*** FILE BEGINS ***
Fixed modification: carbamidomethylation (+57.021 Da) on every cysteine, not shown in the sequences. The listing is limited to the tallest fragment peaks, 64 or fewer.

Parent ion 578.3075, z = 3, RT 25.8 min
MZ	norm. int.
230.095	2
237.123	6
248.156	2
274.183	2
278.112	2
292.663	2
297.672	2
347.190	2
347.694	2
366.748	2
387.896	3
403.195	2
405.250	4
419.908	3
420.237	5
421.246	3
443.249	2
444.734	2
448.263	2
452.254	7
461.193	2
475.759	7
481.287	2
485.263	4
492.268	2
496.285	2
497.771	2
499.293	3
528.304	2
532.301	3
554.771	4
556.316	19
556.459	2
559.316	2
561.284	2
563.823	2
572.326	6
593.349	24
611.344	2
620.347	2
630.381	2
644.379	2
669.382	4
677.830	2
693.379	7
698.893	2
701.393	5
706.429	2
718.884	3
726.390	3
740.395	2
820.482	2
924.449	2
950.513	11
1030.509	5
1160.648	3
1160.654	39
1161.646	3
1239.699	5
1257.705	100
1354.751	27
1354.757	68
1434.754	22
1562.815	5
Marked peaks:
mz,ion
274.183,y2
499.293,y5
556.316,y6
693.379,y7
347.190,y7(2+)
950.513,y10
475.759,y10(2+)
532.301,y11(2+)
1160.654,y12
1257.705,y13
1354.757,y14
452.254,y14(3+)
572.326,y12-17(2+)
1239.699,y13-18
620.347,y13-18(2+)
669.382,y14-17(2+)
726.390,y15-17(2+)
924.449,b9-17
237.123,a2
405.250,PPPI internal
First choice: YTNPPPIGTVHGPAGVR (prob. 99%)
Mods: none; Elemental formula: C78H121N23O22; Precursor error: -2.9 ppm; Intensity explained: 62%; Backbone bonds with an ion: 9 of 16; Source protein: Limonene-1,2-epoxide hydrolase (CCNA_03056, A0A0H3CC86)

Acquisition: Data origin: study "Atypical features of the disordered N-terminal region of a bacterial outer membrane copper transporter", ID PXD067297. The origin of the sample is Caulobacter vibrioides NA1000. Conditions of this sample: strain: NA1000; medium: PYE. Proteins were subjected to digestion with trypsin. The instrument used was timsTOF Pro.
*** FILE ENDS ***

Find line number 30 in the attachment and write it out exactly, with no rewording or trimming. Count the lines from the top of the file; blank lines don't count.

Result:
497.771	2